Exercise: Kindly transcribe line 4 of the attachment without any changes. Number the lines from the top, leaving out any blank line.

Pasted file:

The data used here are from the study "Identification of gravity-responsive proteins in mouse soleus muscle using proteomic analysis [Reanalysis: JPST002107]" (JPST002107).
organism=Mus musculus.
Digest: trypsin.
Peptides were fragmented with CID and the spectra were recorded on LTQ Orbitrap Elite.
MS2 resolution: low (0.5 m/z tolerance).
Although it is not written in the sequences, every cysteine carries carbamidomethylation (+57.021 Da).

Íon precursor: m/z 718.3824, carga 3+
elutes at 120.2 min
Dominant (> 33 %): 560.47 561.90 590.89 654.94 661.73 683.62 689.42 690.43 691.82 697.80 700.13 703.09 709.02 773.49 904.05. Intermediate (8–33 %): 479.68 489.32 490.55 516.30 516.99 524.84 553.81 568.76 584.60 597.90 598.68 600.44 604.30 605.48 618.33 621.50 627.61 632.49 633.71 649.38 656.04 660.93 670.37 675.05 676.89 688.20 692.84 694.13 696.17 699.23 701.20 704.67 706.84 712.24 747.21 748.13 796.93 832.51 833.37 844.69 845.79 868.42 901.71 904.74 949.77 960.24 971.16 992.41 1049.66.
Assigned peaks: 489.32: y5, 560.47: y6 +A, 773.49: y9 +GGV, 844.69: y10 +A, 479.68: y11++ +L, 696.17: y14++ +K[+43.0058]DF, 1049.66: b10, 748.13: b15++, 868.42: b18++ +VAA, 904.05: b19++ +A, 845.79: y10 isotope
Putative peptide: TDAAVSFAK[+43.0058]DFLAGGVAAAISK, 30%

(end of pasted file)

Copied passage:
Peptides were fragmented with CID and the spectra were recorded on LTQ Orbitrap Elite.